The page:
By Marivir R. Montebon
New York City — The soft-spoken scholar Florina Capistrano-Baker mentioned that the existence of the Philippine gold could only mean that the precolonial era in the Philippines enjoyed a high level of culture and polity before the Spaniards came and described the islanders as savages.
In Butuan, for instance, where most of the gold were dug, anthropological studies are currently being made to correlate the entire southeast Asian culture with Hinduism and the seat of various ethnic civilizations, said Baker, who is co-curating Philippine Gold: Treasurers of Forgotten Kingdoms at the Asia Society.
During a press conference early June at the Philippine Center, she noted that these anthropological studies may well substantiate the academic curriculum of Philippine history in order to appreciate the rich civilizations prior to the Spanish colonial era in the Philippines. “But that is a long way to go,” she said.
By far the longest and most important exhibition the Philippines could have, the Philippine Gold exhibit will be in New York on September 10, 2015, through January 3, 2016. It will showcase recently excavated objects that highlight the prosperity and achievements of the little-known Philippine kingdoms that flourished long before the Spanish discovered the region and colonized it.
With Baker as guest curator, Adriana Proser curates on behalf of Asia Society’s John H. Foster for Traditional Asian Art.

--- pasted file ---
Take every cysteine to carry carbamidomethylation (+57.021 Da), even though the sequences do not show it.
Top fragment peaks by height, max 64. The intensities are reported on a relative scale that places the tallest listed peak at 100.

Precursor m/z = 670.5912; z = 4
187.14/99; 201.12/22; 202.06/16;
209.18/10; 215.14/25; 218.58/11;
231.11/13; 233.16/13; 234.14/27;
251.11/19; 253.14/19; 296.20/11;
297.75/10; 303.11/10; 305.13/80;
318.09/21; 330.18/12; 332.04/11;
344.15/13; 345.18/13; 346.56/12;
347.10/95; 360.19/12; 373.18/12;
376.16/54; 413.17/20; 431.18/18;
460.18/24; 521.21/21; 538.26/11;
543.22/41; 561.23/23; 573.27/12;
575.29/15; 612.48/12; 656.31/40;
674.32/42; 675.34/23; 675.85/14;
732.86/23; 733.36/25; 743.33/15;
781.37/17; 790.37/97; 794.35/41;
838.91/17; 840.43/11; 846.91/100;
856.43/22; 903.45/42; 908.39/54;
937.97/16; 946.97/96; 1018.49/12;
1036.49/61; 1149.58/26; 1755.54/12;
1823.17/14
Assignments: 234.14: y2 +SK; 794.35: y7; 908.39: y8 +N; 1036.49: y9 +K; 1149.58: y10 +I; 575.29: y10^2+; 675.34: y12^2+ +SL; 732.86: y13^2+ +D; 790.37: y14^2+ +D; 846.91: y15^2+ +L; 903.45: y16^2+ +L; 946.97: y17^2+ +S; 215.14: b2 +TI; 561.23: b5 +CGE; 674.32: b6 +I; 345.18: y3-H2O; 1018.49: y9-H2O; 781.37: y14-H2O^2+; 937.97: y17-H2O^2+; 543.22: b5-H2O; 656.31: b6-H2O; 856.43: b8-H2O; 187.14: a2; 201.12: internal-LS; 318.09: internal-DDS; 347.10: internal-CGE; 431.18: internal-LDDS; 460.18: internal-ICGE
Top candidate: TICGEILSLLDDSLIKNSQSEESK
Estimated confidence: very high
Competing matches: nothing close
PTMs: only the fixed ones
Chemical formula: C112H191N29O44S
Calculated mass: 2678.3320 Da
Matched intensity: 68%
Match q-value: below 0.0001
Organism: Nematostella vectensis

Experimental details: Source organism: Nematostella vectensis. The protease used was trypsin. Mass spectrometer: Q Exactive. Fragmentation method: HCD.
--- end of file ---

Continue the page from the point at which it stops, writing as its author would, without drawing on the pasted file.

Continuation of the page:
About 120 objects from the tenth through thirteenth century will be on display, each demonstrating sophisticated gold-working techniques abundant during this period.
The vast majority of works in the exhibition are on loan from the Ayala Museum and the Bangko Sentral ng Pilipinas Gold Collection and have never been shown outside of the Philippines. Many of the works, unearthed between the 1960s and 1981, affirm the unprecedented creativity, prosperity, and sophisticated metalworking tradition of the precolonial period. They also attest to flourishing cultural connections and maritime trade in Southeast Asia during what was an early Asian economic boom.
The exhibition will be accompanied by a season of programming that highlights the richness and diversity of Philippine culture and current affairs, and explores its cuisine, performing arts, film, design, and literature. Spectacular gold necklaces, chains, waistbands, bangles, ritual bowls, implements, and ceremonial weapons, the exhibition showcases the rich artistry and material wealth of Butuan, Surigao, and related island polities.
Loida Nicolas Lewis, community leader in New York and one of the prime movers of the event, encouraged the participation of all community organizations in the East coast to visit and help in the promotion in the 4-month exhibit. “This is our King Thut, we should all rally around and support this event. This may be the only chance that the Philippine gold exhibit is toured outside the Philippines,” Lewis said, giving the parallelism on the formidable King Thutmose III, one of the highly successful pharaohs of Egypt.
Philippine Consul-general Mario de Leon Jr. is on top of the preparations and actual conduct of the exhibit and has likewise encouraged Filipino groups here to include visiting the exhibit in their schedules, especially school children and visiting family and friends. (With a press release from the Philippine Consulate to New York)
General Admission: $12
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New York, NY 10021
The featured photo is The Agusan Image, a thirteenth-century statue of an inner offering goddess known as Vajralasya from a three-dimensional Vajradhatu discovered in the Philippines in 1917. (From The Field Museum, Photographer John Weinsten)